There’s an event in the Black Rock Desert in northern Nevada each year called Burning Man, where thousands of people pay about $400 admission to gather together, with the intention to “generate society that connects each individual to his or her creative powers, to participation in community, to the larger realm of civic life, and to the even greater world of nature that exists beyond society.” They “believe that the experience of Burning Man can produce positive spiritual change in the world.” Aside from all that, it’s one crazy event.
And as with everything these days, 3D printing may play a role. This year, there is a new art project in development called Blue Sky, dreamed up by a nonprofit called ReAllocate. A visitor to the ReAllocate dome (made out of shipping containers), can be 3D scanned and receive a 3D printed model of themselves before leaving Burning Man.
If that were the end of the story, it would be no big deal. This is already being done here and there. No, there’s a big difference with this 3D scanning/printing session. The 3D miniature will be delivered by a drone. Using GPS tracking to find the figurine’s human counterpart in the mass of people.
First some details on the scan itself: the visitor will be scanned by a Microsoft Kinect camera. The captured 3D image is converted into a file that is them sent to a Cubify Cube 3D printer. The Cube is the hot new personal 3D printer created by industry giant, 3D Systems.
Yeah, yeah, that’s all old hat for us 3D printing enthusiasts. But it gets more interesting. When the person is scanned he or she is handed a GPS transponder to take with them. It’s not to alert them when their 3D model is done, it’s to direct an unmanned aerial vehicle (UAV) in the form of a quadcopter — a drone — along with the model hanging from it, to the recipient.
If the scanee is not partying too much (this is Burning Man), he or she will notice the alarm that is triggered on the transponder they were given. At that point, they look up into the sky and see their drone descending down to deliver their personal mini me.
A contribution is required at the outset and will be used to fund a documentary about the project. And it’s to make sure the GPS device is actually returned.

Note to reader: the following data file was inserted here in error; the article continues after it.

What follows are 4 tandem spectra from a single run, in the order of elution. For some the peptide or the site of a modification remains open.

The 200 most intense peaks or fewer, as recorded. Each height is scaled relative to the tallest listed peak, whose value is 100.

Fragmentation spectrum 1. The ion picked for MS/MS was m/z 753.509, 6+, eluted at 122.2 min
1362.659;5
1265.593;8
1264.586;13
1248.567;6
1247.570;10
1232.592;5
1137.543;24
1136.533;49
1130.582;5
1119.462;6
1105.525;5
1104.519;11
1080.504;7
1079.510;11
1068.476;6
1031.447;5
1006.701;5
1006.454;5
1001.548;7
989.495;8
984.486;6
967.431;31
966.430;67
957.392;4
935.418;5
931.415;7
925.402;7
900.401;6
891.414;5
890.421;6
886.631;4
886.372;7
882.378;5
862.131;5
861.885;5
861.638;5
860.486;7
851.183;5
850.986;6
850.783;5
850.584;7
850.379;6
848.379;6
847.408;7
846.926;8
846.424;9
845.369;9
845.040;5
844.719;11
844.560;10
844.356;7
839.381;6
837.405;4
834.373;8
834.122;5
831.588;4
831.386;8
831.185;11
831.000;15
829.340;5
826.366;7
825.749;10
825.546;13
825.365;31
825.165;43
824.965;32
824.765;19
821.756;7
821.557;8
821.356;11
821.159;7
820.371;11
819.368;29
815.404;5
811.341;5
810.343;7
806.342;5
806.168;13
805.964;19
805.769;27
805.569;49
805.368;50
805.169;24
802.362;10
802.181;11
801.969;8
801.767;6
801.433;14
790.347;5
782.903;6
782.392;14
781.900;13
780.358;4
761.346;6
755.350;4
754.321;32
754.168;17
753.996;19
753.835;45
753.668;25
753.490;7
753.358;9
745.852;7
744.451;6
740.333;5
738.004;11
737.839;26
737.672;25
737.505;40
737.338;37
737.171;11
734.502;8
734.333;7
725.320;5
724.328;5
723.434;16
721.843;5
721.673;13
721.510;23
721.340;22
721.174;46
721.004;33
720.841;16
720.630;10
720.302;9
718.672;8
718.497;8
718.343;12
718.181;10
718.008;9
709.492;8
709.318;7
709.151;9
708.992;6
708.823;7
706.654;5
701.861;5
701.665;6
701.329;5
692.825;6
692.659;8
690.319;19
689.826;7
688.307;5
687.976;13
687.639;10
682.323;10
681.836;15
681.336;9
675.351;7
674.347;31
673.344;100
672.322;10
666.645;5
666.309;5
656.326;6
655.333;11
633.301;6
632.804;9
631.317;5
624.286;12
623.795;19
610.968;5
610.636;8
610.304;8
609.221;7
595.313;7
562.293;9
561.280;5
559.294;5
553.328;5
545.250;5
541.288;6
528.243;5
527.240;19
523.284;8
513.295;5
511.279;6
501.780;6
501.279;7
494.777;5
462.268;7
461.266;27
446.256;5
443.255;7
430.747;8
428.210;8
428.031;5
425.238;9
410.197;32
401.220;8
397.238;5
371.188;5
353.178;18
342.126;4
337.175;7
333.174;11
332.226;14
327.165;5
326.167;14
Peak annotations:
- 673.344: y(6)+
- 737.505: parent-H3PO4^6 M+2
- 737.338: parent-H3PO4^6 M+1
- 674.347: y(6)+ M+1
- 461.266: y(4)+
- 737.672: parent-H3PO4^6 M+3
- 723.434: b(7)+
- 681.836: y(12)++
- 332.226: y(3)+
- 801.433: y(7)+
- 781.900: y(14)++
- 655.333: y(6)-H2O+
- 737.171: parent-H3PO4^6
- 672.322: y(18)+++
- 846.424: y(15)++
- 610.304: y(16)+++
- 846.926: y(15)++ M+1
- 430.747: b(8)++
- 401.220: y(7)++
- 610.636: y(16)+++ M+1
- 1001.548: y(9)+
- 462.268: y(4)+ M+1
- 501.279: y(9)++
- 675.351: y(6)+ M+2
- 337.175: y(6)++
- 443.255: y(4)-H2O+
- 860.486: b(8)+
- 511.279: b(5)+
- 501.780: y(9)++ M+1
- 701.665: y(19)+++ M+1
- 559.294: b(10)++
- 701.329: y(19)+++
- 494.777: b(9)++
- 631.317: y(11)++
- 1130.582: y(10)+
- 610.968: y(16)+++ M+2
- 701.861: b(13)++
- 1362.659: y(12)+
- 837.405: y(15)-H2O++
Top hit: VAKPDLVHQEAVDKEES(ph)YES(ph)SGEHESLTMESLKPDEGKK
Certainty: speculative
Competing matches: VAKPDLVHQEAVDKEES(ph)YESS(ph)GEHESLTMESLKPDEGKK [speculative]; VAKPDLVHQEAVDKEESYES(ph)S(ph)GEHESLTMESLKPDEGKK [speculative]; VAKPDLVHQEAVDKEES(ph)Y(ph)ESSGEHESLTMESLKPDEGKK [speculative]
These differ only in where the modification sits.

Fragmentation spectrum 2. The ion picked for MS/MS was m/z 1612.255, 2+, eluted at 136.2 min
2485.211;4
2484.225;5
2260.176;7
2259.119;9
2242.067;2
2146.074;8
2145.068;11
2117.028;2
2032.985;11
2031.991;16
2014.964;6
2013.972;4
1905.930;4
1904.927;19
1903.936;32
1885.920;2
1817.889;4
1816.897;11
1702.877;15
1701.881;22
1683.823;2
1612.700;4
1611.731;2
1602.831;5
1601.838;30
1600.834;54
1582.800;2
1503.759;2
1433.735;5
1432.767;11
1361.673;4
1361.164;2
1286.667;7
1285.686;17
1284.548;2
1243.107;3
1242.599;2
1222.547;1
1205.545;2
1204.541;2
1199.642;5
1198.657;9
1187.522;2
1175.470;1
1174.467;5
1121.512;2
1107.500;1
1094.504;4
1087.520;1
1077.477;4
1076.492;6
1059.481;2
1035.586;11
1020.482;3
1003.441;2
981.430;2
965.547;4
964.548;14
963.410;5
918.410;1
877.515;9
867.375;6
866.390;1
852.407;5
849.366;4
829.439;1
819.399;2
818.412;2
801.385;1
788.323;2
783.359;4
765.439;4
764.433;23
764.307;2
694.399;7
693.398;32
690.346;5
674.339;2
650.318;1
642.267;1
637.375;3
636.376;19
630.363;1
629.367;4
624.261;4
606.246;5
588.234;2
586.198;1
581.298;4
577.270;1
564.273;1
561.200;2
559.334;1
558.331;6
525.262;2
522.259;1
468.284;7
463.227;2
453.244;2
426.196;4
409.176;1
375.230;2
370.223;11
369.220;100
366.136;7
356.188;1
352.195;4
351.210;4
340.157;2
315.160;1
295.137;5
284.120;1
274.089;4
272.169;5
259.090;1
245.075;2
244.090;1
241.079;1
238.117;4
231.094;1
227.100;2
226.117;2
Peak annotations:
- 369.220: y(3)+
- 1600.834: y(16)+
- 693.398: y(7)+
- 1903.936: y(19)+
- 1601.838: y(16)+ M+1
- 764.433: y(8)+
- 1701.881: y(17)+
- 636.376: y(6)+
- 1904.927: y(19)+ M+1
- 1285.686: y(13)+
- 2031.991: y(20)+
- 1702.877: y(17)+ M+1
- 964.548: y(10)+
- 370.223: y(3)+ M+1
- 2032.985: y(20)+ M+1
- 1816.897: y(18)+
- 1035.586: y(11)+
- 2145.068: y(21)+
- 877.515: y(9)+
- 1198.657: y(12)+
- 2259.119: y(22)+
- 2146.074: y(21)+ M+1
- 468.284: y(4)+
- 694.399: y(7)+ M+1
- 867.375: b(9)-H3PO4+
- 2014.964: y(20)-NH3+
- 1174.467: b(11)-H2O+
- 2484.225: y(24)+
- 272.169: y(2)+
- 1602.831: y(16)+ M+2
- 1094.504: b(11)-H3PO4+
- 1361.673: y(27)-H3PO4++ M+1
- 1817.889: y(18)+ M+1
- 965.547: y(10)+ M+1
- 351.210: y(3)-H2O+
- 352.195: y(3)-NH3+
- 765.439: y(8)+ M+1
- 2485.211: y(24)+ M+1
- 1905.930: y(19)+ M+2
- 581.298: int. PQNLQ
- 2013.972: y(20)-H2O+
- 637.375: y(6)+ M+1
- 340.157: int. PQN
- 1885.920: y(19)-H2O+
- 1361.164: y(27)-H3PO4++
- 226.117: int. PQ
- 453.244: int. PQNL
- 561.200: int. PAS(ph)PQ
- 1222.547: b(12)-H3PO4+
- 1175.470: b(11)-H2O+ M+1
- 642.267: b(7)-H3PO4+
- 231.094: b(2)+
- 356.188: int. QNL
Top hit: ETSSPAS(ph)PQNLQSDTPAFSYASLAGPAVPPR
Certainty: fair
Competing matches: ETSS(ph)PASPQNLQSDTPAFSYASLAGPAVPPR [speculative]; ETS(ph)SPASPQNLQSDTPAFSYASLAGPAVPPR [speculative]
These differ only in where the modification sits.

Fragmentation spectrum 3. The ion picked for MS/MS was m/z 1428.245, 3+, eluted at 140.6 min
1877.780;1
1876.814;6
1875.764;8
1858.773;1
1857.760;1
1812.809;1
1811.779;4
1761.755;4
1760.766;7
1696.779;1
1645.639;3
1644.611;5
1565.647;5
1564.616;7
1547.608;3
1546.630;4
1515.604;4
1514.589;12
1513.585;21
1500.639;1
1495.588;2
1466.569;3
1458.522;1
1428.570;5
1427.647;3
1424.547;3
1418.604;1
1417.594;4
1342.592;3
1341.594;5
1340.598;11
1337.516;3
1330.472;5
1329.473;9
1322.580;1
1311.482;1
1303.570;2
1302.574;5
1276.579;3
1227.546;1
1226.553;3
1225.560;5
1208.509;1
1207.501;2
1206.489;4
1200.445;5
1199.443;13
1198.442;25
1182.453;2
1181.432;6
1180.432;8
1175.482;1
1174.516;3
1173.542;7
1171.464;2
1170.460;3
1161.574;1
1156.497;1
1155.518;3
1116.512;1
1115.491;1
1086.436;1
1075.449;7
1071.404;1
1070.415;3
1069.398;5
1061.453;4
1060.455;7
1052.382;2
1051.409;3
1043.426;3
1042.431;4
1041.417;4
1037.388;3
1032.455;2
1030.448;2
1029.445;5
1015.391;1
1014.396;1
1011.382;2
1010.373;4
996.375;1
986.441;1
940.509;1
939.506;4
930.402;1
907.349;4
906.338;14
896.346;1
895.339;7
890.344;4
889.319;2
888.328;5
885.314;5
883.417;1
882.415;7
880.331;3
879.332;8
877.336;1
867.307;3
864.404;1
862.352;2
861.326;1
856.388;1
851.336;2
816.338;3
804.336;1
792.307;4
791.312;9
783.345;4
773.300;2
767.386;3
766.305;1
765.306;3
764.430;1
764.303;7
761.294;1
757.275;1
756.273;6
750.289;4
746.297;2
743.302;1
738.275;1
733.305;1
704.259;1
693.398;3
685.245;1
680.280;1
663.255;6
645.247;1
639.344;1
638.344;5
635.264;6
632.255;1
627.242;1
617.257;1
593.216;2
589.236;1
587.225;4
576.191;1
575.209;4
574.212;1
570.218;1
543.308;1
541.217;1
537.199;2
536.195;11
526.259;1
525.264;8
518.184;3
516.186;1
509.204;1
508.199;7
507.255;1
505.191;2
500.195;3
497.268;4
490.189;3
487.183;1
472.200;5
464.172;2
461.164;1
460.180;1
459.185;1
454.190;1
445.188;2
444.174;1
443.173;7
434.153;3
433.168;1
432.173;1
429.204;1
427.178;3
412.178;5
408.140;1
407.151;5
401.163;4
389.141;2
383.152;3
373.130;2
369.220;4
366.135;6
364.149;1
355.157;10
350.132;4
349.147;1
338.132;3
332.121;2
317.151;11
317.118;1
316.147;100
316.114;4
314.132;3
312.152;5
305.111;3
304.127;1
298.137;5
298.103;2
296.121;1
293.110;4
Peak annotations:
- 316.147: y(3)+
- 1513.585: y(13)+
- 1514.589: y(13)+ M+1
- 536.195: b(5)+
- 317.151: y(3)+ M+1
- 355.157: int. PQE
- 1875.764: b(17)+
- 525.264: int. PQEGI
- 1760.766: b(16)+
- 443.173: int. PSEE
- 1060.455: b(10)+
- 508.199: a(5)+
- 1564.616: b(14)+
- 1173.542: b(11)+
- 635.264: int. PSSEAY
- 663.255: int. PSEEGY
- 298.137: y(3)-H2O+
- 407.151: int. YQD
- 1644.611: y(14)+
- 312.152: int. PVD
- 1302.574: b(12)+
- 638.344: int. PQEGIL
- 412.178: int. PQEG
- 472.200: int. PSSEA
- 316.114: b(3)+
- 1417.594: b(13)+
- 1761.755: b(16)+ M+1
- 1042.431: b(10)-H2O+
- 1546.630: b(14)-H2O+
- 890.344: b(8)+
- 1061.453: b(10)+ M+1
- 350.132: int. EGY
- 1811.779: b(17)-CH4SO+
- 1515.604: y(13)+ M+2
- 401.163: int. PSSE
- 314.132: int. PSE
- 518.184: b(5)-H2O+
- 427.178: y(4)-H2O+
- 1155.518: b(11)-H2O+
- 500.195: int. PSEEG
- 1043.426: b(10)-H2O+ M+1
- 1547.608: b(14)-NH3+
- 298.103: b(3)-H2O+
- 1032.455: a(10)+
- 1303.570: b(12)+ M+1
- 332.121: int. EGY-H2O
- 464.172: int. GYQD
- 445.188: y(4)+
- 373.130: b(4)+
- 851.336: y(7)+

ReAllocate.org is an organization that curates teams of world class talent and pairs them with specific technical projects, humanitarian organizations (other non-profits, NGOs) and resources to solve global challenges.
Blue Sky is the “pilot for a technology/entrepreneurship center in a shipping container that will be deployed in economically underserved communities, providing resources and mentorship for local entrepreneurs to create and launch sustainable businesses.”
Blue Sky is seeking funding on crowdsourcing site Indiegogo, and as of this writing, there are only 42 hours remaining to come up with the $15,000 required to fund the project. They currently are only at $3,995. With Indiegogo, the project gets to keep what they raised, even if under the goal at the deadline. So if they don’t meet their goal, it doesn’t mean Blue Sky won’t go forward. If you’re interested, head over to the project page and contribute something.
I don’t know about you, but all these drones flying around overhead are making me a little nervous. At least this one isn’t spying on me like the thousands of drones already in use and planned by the Obama administration. But regardless of their use, I hope they don’t malfunction over my head.
Here is a video of the actual quadcopter:
Here’s a video update from the team, on the 3D printing process: